[click to continue…]

Google video search

by Chris Bertram on January 11, 2006

Just to say, that the new “Google video search”: (and the associated Google Video Player) is fantastic. I particularly enjoyed the search results for “Liverpool” (gets you Sky highlights of the comeback against Milan) , “Steven Gerrard” (his 10 best goals) , and “England” (which got me the Channel 4 report of Ashes victory and Owen’s hat-trick against Germany). I had a bit less success in other categories, but I did find a clip of Buddy Miller playing a festival somewhere. (Obviously, Irish people, Welshmen, Australians, Chelsea fans and people taking an interest in so-called “American sports” would derive more pleasure from other clips.)

Post-Its: Bad For Books?

by John Holbo on January 11, 2006

A friend just told me a story: he left a post-it in a book, returned it to a university library, was soon summoned into the presence of an enraged librarian, informed that post-it’s destroy books and the one he had returned had been sent to the lab for testing. If deemed contaminated with corrosive post-it glue, he would be charged for replacement.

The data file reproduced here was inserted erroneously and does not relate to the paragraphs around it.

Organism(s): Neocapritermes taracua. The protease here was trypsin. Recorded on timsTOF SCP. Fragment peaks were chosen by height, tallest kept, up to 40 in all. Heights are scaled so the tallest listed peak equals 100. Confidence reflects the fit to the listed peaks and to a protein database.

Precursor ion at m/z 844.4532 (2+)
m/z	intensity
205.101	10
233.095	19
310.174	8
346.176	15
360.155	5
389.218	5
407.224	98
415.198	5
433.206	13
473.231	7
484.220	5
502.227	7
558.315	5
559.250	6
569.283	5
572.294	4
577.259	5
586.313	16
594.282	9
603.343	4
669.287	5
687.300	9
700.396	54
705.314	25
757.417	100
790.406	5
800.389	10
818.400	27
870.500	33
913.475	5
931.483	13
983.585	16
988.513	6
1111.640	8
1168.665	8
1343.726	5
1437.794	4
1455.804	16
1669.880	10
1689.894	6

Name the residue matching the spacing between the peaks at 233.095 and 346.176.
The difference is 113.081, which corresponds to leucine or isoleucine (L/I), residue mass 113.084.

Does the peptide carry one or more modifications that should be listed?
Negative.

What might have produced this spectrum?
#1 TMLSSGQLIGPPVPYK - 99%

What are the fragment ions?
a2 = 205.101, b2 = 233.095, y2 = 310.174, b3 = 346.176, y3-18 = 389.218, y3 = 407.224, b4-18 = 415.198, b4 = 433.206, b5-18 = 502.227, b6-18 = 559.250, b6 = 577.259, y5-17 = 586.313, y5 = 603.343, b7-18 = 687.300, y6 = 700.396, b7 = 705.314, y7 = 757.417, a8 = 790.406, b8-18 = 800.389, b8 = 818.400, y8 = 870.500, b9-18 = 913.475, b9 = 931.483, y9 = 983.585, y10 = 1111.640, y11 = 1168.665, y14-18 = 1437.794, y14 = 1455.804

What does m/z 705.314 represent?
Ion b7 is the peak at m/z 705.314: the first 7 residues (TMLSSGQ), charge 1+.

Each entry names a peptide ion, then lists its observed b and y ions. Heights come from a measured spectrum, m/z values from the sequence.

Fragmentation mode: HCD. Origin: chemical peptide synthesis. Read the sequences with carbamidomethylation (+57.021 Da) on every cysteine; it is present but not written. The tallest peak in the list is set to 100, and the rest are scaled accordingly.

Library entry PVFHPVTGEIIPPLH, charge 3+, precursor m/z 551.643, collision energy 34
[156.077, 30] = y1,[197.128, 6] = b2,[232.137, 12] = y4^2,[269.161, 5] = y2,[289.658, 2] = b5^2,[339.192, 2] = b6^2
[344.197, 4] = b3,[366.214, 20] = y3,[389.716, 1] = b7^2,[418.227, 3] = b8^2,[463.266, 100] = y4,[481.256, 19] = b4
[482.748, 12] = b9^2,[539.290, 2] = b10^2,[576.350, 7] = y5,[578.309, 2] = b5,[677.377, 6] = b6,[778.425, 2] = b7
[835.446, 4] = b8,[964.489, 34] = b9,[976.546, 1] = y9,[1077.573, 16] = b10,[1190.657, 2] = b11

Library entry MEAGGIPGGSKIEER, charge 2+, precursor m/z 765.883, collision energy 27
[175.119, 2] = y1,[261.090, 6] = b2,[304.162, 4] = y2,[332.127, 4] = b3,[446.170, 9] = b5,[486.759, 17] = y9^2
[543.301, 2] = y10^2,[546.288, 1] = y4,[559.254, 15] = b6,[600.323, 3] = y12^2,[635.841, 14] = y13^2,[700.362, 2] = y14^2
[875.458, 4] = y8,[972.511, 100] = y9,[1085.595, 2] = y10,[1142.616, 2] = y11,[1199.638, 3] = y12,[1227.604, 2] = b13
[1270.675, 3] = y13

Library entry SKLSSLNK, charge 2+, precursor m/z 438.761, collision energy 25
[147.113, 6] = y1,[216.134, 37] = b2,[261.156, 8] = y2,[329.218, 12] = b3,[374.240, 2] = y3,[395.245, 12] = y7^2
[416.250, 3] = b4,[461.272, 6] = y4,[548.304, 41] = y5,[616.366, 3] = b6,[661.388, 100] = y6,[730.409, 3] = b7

I am very sorry to hear that post-its in books are like facehuggers on all the minor characters in the Alien films; because I use post-its like mad. I have a copy of Schopenhauer’s World as Will and Representation with post-its on the post-its. (So I guess I should figure out whether post-it glue is bad for post-it paper, if I’m planning on saving those post-its for years.) I always assumed I was being kind to books, not writing on/dogearing the pages. I will change my habits if I must but I’ll miss the useful darlings.

Googling I’m getting some confirmation of the ‘post-its are bad’ thesis. But why haven’t I heard this before? Is everyone else in the know? Did the Volokhs already take sides two days ago and I missed the memo? I often walk around carrying library books that flutter like colorful tropical birds. I never noticed anyone glaring at me.

In other news, have you ever noticed how computer and software and general IT advertising often features a picture of a multiethnic, mixed gender group of co-workers, smiling faces all lit by the light of the monitor of the obviously excellently working computer they are gathered around. When in fact the only time five people are ever staring at the same lit computer screen is when one of them is saying something like ‘really? even the off button doesn’t work?’